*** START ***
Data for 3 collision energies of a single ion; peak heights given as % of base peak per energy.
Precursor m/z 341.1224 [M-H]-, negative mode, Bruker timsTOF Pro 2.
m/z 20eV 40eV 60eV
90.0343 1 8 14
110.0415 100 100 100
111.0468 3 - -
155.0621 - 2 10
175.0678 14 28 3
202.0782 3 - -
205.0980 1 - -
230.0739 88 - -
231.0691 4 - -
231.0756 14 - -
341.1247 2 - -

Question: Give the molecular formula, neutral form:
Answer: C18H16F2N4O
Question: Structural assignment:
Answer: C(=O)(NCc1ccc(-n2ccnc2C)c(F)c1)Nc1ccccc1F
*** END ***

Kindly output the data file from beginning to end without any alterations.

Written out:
Data for 3 collision energies of a single ion; peak heights given as % of base peak per energy.
Precursor m/z 341.1224 [M-H]-, negative mode, Bruker timsTOF Pro 2.
m/z 20eV 40eV 60eV
90.0343 1 8 14
110.0415 100 100 100
111.0468 3 - -
155.0621 - 2 10
175.0678 14 28 3
202.0782 3 - -
205.0980 1 - -
230.0739 88 - -
231.0691 4 - -
231.0756 14 - -
341.1247 2 - -

Question: Give the molecular formula, neutral form:
Answer: C18H16F2N4O
Question: Structural assignment:
Answer: C(=O)(NCc1ccc(-n2ccnc2C)c(F)c1)Nc1ccccc1F